Here nor There, hand-coated albumen print, 4x8

How have your experiences as a curator influenced you as an artist?

I think the biggest thing I take away from my job and bring to my work is the editing and curating of my own work. Because I work in a laborious process, it is important for me to know when to print a negative, when to give up, and when to spend a little more time making it better. I have learned how to recognize what works and what doesn’t work fairly quickly and try not to waste a whole lot of time!

Utopia, hand-coated albumen print, 6x8

Describe your path to alternative process photography. What led you to it, where did you start, and how did you end up working with albumen prints?

I was trained in printing a fine print in College - whether a c-print or a gelatin silver print. From the time I graduated College I printed gelatin silver until I became pregnant and had to work away from the darkroom. It was at that time I did the Moon Series and printed digital prints. As soon as I was done nursing, I bought a pinhole camera and started shooting large format film again. It was after that project, the Object Diaspora series, that we started raising chickens and my daughter started her own egg-selling business because of the large amount of eggs our chickens were producing. It was really that moment that I had the idea to work in Albumen and just became obsessed with making that feisty medium work. It took about 8 months to iron out the many kinks in the process until I could mostly get good prints consistently. I’ve been hooked on albumen ever since.

Utopia, hand-coated albumen print, 6x8

Your work has a unique relationship between the past and present by exploring contemporary ideas and themes in a historical process. How do you think your work will be interpreted 150 years from now?

Oh wow, how humbling of a thought! I can only hope that the work is still around and being appreciated for its investigation of the life I experienced being a human in the 21st century!

Your work has a surreal and sometimes theatrical element to it. How much pre-planning is involved in the making of an photograph?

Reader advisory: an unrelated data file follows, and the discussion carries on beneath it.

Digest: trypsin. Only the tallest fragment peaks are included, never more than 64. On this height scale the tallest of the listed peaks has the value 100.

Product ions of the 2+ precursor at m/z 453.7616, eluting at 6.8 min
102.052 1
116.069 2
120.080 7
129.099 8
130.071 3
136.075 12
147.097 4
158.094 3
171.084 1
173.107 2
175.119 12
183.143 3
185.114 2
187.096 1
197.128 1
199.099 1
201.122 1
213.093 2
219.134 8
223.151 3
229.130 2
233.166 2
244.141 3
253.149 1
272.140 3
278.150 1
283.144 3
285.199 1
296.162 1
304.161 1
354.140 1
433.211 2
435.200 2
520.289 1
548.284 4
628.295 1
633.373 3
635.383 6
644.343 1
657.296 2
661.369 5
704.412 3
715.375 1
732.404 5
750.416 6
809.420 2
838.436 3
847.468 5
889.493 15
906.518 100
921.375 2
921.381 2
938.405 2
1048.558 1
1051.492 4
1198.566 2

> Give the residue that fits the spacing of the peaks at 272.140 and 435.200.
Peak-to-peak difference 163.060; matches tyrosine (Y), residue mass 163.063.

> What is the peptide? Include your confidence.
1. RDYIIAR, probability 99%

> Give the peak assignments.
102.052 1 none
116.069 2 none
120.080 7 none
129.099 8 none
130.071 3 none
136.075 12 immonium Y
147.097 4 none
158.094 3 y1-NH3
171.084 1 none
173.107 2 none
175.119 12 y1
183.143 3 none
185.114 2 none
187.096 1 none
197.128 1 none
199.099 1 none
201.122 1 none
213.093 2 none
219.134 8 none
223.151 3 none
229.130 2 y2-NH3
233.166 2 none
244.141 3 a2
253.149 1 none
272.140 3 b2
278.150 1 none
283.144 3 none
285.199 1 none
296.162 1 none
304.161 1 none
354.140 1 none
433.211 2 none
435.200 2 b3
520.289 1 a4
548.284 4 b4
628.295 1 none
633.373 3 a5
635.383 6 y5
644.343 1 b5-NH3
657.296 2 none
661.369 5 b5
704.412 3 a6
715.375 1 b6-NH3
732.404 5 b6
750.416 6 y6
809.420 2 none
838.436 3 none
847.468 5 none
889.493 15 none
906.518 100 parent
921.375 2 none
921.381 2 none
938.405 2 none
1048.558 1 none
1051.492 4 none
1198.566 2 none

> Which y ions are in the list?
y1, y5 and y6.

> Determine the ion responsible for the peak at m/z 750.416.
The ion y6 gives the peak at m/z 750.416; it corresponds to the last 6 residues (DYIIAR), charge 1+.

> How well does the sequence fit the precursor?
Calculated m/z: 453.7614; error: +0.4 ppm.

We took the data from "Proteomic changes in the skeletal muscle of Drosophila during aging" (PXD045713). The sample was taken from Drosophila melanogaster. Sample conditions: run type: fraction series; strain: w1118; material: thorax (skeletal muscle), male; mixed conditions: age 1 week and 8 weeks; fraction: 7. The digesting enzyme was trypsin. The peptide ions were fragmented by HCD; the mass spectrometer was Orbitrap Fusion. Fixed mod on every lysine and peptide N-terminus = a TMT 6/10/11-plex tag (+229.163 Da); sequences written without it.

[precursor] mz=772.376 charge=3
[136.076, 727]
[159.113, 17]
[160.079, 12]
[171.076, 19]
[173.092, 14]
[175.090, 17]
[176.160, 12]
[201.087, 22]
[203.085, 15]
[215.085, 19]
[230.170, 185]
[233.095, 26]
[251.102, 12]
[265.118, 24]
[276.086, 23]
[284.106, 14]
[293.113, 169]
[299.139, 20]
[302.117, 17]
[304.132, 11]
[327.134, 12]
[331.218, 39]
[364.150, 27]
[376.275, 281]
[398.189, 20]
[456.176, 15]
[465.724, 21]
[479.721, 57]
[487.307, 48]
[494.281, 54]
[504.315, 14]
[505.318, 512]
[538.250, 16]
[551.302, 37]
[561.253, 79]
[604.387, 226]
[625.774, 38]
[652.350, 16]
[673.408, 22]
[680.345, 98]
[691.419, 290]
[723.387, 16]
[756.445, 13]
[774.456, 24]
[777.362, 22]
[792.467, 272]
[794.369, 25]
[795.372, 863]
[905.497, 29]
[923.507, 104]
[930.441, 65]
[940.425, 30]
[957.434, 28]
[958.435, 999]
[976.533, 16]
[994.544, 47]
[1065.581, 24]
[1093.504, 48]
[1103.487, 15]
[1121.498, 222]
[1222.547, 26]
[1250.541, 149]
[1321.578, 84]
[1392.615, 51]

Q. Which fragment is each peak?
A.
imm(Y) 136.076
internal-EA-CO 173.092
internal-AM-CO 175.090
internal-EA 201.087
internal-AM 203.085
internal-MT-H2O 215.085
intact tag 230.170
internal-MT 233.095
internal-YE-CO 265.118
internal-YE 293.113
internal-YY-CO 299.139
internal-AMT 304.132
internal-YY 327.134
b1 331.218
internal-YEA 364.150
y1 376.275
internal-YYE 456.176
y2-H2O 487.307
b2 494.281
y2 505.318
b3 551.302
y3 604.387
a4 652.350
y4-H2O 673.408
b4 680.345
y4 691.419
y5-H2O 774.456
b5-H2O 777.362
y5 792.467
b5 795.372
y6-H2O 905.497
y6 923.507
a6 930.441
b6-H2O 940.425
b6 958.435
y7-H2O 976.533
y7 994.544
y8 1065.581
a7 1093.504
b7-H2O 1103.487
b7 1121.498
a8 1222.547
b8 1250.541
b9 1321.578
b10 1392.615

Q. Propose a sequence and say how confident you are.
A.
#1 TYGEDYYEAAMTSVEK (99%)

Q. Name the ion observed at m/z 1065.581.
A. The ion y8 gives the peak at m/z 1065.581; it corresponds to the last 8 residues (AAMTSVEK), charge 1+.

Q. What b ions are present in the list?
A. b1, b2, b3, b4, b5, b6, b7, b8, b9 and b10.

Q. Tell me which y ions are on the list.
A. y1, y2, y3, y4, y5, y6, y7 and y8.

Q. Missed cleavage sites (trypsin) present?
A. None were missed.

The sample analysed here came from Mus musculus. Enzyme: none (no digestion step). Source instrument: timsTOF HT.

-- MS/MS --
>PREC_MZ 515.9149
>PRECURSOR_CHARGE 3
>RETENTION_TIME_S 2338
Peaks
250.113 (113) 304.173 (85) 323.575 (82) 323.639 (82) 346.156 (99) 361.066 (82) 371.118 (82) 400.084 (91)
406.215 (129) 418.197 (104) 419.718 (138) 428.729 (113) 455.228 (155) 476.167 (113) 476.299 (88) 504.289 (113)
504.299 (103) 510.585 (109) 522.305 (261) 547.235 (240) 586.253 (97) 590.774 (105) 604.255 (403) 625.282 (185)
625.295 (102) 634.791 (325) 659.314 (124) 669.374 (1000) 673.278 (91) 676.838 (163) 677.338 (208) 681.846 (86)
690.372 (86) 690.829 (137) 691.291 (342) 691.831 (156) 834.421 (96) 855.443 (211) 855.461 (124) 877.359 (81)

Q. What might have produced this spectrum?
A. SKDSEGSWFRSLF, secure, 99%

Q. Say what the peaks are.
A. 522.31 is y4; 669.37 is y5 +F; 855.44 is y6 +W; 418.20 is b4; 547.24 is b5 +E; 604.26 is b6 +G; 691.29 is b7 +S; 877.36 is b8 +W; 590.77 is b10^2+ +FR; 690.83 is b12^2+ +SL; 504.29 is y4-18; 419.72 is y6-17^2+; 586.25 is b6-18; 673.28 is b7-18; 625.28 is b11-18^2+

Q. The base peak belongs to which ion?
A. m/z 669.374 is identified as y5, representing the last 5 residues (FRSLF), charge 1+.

For a small handful of images, I do plan, but a lot of the work happens intuitively and by chance. In fact, perhaps the best work I’ve made was unplanned and unscripted. I guess that I always have a little bit of an idea of what I am trying to do, but it’s always magical to me when something else comes out of that and works out even better.

Utopia, hand-coated albumen print, 6x8

Our species’ fascination with flight has resulted in many depictions of people and animals in flight under their own power or with mechanical or magical assistance. How do you think you will approach the topic as juror for Take Flight

I want to see unique interpretations of the topic. I mean, of course there will be angels, balloons, wings, planes, involved – how could their not be with such a topic! But I want to see the artist’s own vision - their unique approach.

Finally, what does success in art mean to you?

Success to me in art means having others appreciate the work you do and to be honored for that in various ways. I make work for me because I have to, I don’t know where I would be without my photographic obsessions, but if it weren’t for the ability to share it and have it appreciated by others, it wouldn’t give me the impetus to keep creating.

The deadline to submit work for Take Flight is January 23. Visit KiernanGallery.com for more information.